iCONEXIONES! at Esperanza

TUESDAY,  MAY 5, 2020, 6:00 PM
Esperanza Arts Center
@TeatroEsperanza on Facebook

MAY 5, 2019 Teatro Esperanza
SEPTEMBER 4, 2019 Hunting Park

Stream ¡CONEXIONES! Mexico right here, anytime.
Video: Sharon Torello

Adjust resolution quality by clicking on the gear at the bottom of the YouTube video window. This video debuted as a Facebook Premiere on the new Esperanza Arts Center Facebook Page to connect our musicians to audiences during the Coronavirus pandemic.

Esperanza Arts Center
presents the streamed premiere of a new live audio recording featuring Orchestra 2001's iCONEXIONES! Mexico performance from Cinco de Mayo 2019 at Teatro Esperanza spotlighting the music of Mexican composers. This program includes the world premiere of Transcending Walls by Francisco Cortés-Álvarez.


Orchestra 2001
Mark Loria, Conductor

Carlos Chávez
Xochipilli, An Imagined Aztec Music (1940)

Silvestre Revueltas
Ocho por Radio (1933)

Gabriela Ortiz
Ríos: Papaloapan (2012)

Francisco Cortés-Álvarez
Trascendiendo Muros (Transcending Walls) (2019)
Premiere, Steven R. Gerber Composer Residency and Commission

Serving as Assistant Conductor for Orchestra 2001, Mark Loria has conducted the ensemble in local concert series and at large festivals and venues on concert tours to China, Hong Kong, Qatar, and the United Arab Emirates.

A conductor, pianist, and organist, he received his undergraduate degree in both music and pre-med from Swarthmore College where his piano teacher was Marcantonio Barone.

Mr. Loria did graduate studies at Westminster Choir College as a sacred music major and was recently appointed as the new organist for the Cathedral Basilica of Saints Peter and Paul in Philadelphia.

Carlos Chávez (1899-1978) was a renowned Mexican composer, conductor, and educator whose distinctive, often highly percussive music synthesized elements of Mexican, Indian, and Spanish-Mexican influence. He wrote ballets, symphonies, concertos, a cantata, opera, and pieces for voice, piano, and chamber ensemble.

Coming of age at the close of the Mexican revolution and during a time of renewed cultural nationalism, Chávez's investigation of indigenous Indian cultures, native folk elements, and dance forms brought an unprecedented vigor and visibility to 20th-century Mexican music. His orchestration and use of native instruments was inimitable with poly-rhythms and syncopation.

Xochipilli is the god of art, games, beauty, dance, flowers, and song in Aztec mythology. Commissioned by MoMA president Nelson Rockefeller, Chávez wrote the piece for an exhibit of Mexican art, with masterful modern orchestration simulating the sounds of traditional Aztec instruments.

Regarded as the most inventive of modern Mexican composers, Silvestre Revueltas (1899-1940) began his training as a violinist before concentrating on conducting and composition. Carlos Chávez' invited him to become Assistant Conductor of the Mexico Symphony Orchestra and he taught violin, conducting, and composition at the National Conservatory of Music.

Revueltas conducted several of his orchestral works in Spain in 1937, lending support to the Republican cause during the Spanish Civil War. In his last decade, he had been astonishingly productive, writing almost 40 works – including 6 for full orchestra and 8 film scores – in a mature, vitally individual voice. In Ocho por Radio (1933), he used his unique style that incorporates Mexican folk influences without using actual quotes.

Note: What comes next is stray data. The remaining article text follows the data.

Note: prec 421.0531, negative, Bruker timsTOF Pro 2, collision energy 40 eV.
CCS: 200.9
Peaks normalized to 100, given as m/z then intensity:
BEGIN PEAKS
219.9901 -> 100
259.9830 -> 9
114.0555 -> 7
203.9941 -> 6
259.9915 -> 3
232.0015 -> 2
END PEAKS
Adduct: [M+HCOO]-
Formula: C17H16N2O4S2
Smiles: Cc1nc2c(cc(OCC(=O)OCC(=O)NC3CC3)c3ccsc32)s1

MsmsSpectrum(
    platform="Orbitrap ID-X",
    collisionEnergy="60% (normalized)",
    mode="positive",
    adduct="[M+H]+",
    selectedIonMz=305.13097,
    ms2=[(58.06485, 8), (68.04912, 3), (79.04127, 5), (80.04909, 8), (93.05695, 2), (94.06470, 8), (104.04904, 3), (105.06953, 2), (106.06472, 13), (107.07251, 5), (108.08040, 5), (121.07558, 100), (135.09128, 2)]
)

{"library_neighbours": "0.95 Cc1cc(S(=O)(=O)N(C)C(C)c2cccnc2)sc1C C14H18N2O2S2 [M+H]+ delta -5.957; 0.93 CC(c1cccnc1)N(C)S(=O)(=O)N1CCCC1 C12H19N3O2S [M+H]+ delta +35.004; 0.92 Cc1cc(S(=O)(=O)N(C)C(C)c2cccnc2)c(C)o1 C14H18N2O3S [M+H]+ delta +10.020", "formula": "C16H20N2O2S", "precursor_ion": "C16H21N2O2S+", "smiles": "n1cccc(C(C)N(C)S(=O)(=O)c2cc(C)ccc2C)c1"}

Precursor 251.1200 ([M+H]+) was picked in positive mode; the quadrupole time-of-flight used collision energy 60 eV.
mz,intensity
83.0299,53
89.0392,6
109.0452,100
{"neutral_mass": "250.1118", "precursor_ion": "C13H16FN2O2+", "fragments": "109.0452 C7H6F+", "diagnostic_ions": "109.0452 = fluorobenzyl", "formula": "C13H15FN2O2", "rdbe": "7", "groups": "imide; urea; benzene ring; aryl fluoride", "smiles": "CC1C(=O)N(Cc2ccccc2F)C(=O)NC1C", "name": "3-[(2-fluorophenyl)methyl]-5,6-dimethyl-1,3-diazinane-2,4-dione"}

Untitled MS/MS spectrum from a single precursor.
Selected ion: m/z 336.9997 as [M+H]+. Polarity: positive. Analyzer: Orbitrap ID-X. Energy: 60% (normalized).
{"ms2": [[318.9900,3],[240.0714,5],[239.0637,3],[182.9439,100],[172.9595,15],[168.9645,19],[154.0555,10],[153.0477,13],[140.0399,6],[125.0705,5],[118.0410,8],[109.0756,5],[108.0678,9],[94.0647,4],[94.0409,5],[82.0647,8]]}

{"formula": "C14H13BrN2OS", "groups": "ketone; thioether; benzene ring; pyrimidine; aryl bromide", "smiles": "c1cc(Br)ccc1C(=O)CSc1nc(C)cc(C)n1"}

Gabriela Ortiz (b. 1964) is one of the foremost composers in Mexico today. Her musical language is a synthesis of tradition and the avant-garde, combining high art, folk music and jazz.

Ortiz has been commissioned by the Los Angeles Philharmonic (Esa-Pekka Salonen and Gustavo Dudamel); Kronos Quartet, Dawn Upshaw, and BBC Scottish Symphony, among others. She has been honored with Guggenheim and Fulbright Fellowships, and grants from the Ford Foundation and Rockefeller Foundation.

She trained with Mario Lavista at the National Conservatory of Music and Federico Ibarra at the National University of Mexico. She currently teaches composition at the Mexican University of Mexico City and as visiting faculty at Indiana University.

Ríos: Papaloapan is the first movement of Ortiz’ larger work inspired by two rivers: the Papaloapan in Mexico, and the Rhone in Europe.


Francisco Cortés-Álvarez (b.1983) was winner of the Morton Gould Composition Award and the Jacob Druckman Orchestral Composition Award. He has developed a diverse career as composer, arranger, producer and pedagogue. His music has been performed in America, Europe, Asia and Africa, including the Aspen Music Festival, Mizzou New Music Festival, and Music X (Switzerland). 

Cortés-Álvarez has collaborated with renowned ensembles and orchestras such as Alarm Will Sound,, National Symphonic Orchestra of Mexico, Michoacán Symphonic Orchestra, Cassatt String Quartet, Onix, Túumben Paax, among others; and he has been a fellow of Tania León's Honor Scholarship (ASCAP).

Francisco studied Composition at the National Autonomous University of Mexico (UNAM); and Master's and Doctorate at the University of Indiana where he obtained the Dean's Prize and held a position as adjunct teacher and director of the Latin American Music Ensemble. He is currently a teacher and founder of the program in musical composition of the School of Fine Arts of the Universidad Panamericana, and full time professor at the Facultad de Música of the UNAM.

Mr. Cortés-Álvarez’ commission with Orchestra 2001, and his travel to the United States for this residency, has been funded by a generous grant from the Steven R. Gerber Trust. His new work, Transcending Walls, is meant serve as a bridge between the people of Mexico and the United States, inspired by the work of muralists on the Mexican side of existing border walls.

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